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California Missions

As a fan of history - the good, the bad, and the mediocre - the efforts of the Missions in California captured my interest... and after years of talking about it, I've embarked on the journey to visit all 21 missions in California. And heck, I'll do a modest effort to even make it educational. For a change.

The overall effort was driven by Spain, and wasn't "just" in California; worldwide, there was a whole colonization effort - basically, large existing countries (think England, France, Spain, Portugal and the like) to extend their influence to distant lands. And, of course, collect taxes and otherwise exploit those lands' resources and people. It was good for business, and heck, you've heard about the takes of Christopher Columbus, sir Francis Drake, Amerigo Vespucci and the like - this is a good part of what they were up to on those ships all those many months at sea. Another 30 or so missions were also established present-day Mexico; in the terms of the day, those were in Baja California, and those in California were known as being in Alta California.

As an aside, yes, this could be tied even back to Columbus famous journys to the Americas.. even if he thought he was sailing directly to the Indies (y'know, the Asian continent) - no one knew there was a gigantic hunk of land in between. Columbus sent west by Spain's King Ferdinand and Queen Isabella to convert the local people to Roman Catholics, part of a convoluted agreement with the Church to lay claim to lands (not otherwise claimed by others), but that's probably too much context.

In a nutshell, Spain pushed for their creation out of arrangements with Rome and the Roman Catholic church. By 1819, Spain was looking to cut costs in operating these remote locations (to the point that a planned mission in 1827 for the area of Santa Rosa was scrapped). Add to the equation the end of the Mexican War of Independence from Spain (1810-1821), and it was clear the math wasn't in favor of Spain in any way. Alta California pledged it allegiance to the newly formed Mexico and the Mexican government (formed in 1822), with Alta California being handled as a territory of Mexico. The Mexican government sought to secularize (de-establish the church's influence) of the mission lands and freeing most of the Native American people from missionary rule, and put the Act in place in 1833. (This was more out of concern with Spain's ongoing influence on the area and less about the treatment of the Native Americans, though it also was a bonus to the government: it seized much of the mission's land and buildings and sold or gave it away.)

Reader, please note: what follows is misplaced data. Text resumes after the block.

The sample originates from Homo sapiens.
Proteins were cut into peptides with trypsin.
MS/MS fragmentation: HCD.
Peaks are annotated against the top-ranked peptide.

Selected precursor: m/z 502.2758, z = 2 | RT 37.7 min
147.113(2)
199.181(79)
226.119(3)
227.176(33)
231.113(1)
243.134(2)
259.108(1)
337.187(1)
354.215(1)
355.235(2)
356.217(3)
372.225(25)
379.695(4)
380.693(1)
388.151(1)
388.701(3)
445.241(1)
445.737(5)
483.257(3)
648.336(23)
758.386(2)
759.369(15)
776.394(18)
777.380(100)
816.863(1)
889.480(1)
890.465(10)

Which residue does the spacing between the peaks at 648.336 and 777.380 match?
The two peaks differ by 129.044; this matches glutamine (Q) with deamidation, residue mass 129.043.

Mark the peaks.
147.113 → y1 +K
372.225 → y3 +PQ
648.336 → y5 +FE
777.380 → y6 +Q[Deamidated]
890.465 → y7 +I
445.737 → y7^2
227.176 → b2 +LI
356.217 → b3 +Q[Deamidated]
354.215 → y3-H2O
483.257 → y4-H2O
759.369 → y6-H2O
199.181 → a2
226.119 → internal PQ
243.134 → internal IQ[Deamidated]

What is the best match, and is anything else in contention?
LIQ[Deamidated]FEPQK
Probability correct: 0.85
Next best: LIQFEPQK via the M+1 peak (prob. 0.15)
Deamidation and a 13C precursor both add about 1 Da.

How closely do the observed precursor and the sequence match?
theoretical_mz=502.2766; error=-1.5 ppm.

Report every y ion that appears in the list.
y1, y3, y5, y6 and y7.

Years later, when California became part of the United States (following Mexico's loss in the Mexican-American War (1846-1848), several presidential degrees (including those from Buchanan and Lincon) helped restore some semblance of the land and property back to local religious control - though by this time, many of the missions were in varying states of ruin and decay.

The California missions - in number order of when each was established, noting year it was founded and present-day city:

  1. Mission San Diego de Alcala (1769, San Diego)
  2. Mission San Carlos Borromeo de Carmelo (1770, Carmel)
  3. Mission San Antonio de Padua (1771, Jolon)
  4. Mission San Gabriel Arcangel (1771, San Gabriel)
  5. Mission San Luis Obispo de Tolosa (1772, San Luis Obispo)
  6. Mission San Francisco de Asis (aka Mission dolores) (1776, San Francisco)
  7. Mission San Juan Capistrano (1776, San Juan Capistrano)
  8. Mission Santa Clara de Asis (1777, Santa Clara)
  9. Mission San Buenaventura (1782, Ventura)
  10. Mission Santa Barbara (1786, Santa Barbara)
  11. Mission La Purisima Concepcion (1787, Lompoc)
  12. Mission Santa Cruz (1791, Santa Cruz)
  13. Mission Nuestra Senora de la Soledad (1791, Soledad)
  14. Mission San Jose (1797, Fremont)
  15. Mission San Juan Bautista (1797, San Juan Bautista)
  16. Mission San Miguel Arcangel (1797, San Miguel)
  17. Mission San Fernando Rey de Espana (1797, Los Angeles)
  18. Mission San Luis Rey de Francia (1798, Oceanside)
  19. Mission Santa Ines (1804, Solvang)
  20. Mission San Rafael Arcangel (1817, San Rafael)
  21. Mission San Francisco Solano (1823, Sonoma)
  22. ... and the never really started Mission Santa Rosa (begun 1827, then the effort was abandoned)

Learn more: Wikipedia: Spanish Missions in Alta California * Wikipedia: Spanish Missions in Baja California (present-day Mexico)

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